- In Ghostmaker, the Royal Volpone Bluebloods are an elite Super Soldier force that practices regularly with every conceivable discipline of war they might be expected to use in addition to their standard shock trooper know-how. This allows them to, for instance, storm an enemy's fortified bunker and then seize and use the artillery guns on top with pinpoint accuracy. About the one thing they can't handle is stealth, which is fortunately the specialty of their rival regiment, the eponymous Ghosts — near to every Tanith Ghost regardless of role is accomplished at stealth, tracking, and survival. When they team up in the novel's climax, they perform a next-to-impossible feat by pushing a force of about sixty into the enemy's line in the middle of a torrential storm, running roughshod over an entire army with their interlocking skills.
Manga and Anime
- Space: Above and Beyond featured space fighter pilots who also doubled as land troops for some reason.
- Battlestar Galactica suffered from this notably in the later seasons. Justified, in that by that point they have too few people left to split the work.
- In Ken Burns' TV Documentary The Civil War there were two soldiers - Elisha Hunt Rhodes on the North's side and Sam Watkins on the South - who seemed to be at every major battle of the war in a variety of duties. Rhodes went from Private to Colonel during the war. Justified inasmuch as these were real people.
- Harm from JAG who, despite being a lawyer, seems to be able to perform every single job in the US Navy; from flying a fighter jet to parachuting out of a helicopter with a squad of marines.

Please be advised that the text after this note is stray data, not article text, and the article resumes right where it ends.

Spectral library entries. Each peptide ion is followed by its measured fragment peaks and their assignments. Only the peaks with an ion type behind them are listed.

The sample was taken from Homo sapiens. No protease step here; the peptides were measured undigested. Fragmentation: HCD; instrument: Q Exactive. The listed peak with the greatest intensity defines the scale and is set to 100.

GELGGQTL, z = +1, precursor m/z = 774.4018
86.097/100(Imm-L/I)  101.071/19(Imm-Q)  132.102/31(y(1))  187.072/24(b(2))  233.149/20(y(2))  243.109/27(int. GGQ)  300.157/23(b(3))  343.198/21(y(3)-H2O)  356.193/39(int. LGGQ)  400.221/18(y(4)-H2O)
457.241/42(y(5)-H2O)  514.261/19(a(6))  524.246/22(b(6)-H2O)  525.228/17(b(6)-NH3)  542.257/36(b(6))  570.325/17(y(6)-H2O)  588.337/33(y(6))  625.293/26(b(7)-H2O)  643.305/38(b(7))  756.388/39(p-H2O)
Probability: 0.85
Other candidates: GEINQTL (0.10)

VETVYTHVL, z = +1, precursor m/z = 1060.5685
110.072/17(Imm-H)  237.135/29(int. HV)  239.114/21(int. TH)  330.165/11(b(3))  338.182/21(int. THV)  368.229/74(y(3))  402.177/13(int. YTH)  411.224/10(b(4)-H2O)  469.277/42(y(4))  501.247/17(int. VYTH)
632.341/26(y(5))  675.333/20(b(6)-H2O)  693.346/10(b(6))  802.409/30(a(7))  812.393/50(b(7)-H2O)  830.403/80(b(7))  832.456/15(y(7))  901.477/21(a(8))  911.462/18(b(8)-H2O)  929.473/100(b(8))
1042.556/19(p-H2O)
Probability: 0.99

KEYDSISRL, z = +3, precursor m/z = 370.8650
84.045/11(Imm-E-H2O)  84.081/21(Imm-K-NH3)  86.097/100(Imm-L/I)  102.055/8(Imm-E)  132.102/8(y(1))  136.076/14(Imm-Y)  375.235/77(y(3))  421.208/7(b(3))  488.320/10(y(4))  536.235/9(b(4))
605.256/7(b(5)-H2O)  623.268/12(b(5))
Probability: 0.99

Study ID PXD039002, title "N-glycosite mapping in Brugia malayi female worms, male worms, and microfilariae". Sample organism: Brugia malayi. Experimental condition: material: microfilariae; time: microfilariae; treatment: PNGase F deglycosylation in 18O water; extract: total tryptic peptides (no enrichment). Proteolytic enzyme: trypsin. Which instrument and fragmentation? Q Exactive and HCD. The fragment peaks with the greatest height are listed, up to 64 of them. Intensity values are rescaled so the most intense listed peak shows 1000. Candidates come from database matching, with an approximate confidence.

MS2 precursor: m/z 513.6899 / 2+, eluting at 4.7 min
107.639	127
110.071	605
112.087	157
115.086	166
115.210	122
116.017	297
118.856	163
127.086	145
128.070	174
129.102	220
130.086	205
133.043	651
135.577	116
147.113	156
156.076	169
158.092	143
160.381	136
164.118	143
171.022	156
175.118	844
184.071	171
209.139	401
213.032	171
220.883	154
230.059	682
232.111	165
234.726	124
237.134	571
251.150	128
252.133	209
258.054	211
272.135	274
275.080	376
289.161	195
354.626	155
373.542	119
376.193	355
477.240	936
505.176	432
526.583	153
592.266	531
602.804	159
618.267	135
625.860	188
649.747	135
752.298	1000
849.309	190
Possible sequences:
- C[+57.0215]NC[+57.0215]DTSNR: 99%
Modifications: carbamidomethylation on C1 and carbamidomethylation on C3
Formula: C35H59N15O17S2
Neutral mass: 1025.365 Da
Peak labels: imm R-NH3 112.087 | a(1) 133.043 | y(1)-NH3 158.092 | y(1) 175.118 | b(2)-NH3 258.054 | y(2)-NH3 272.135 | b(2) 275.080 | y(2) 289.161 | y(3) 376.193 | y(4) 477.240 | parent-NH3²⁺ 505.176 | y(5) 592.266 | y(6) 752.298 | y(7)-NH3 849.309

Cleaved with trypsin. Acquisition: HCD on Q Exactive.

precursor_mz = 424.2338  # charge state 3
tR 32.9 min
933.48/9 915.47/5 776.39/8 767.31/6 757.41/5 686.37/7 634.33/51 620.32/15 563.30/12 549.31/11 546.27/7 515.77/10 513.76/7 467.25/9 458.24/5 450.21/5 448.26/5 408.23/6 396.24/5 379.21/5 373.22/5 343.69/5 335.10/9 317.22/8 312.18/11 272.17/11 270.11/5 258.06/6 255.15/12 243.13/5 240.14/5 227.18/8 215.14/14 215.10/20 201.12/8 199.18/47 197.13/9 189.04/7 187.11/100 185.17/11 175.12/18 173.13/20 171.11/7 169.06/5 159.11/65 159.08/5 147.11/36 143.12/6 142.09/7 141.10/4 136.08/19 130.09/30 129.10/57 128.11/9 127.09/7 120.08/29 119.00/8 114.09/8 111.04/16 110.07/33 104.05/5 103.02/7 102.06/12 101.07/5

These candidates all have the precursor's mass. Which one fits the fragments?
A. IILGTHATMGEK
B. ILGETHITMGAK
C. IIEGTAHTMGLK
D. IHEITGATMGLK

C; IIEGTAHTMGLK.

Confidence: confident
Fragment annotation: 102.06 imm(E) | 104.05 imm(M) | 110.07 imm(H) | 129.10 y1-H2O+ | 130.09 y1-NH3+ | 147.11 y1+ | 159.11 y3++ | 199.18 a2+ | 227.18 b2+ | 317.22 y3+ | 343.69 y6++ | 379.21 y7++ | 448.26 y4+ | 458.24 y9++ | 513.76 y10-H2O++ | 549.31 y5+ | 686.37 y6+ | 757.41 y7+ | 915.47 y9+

- He can also do every job in the Marine Corps, going undercover as a Force Recon Gunnery Sargent, later being complimented as a "credit to the uniform".
- Pollo and Vorenus on Rome went from infantrymen to commanding a squad of German cavalry in between episodes. That was quite frankly the most believable part about their career.
- Legend of Galactic Heroes does this often: In the side stories Reinhard's and Kircheis' first assignment after graduating from military school was driving a scout vehicle in the ground forces. Then an assignment as chief navigator (Reinhard) and security officer on a destroyer, a stint as military police investigators, and a cruiser captaincy for Reinhard with Kircheis tagging along as security officer again. Later, when Reinhard was a commodore commanding a flotilla of 100 vessels, he personally took to the field during a ground assault on an enemy base and captured their commander. In the main series, Reuentahl and Mittermeyer don powered armour and personally participate in the capture of Ovlesser and the station he commands, even though they were already admirals at the time.
- Averted in PlanetSide. A soldier can only use things he's certified in; meaning a soldier certified in driving tanks probably won't be certified in piloting bombers. Once you reach a certain Battle Rank however, you usually have enough certification points to do almost anything.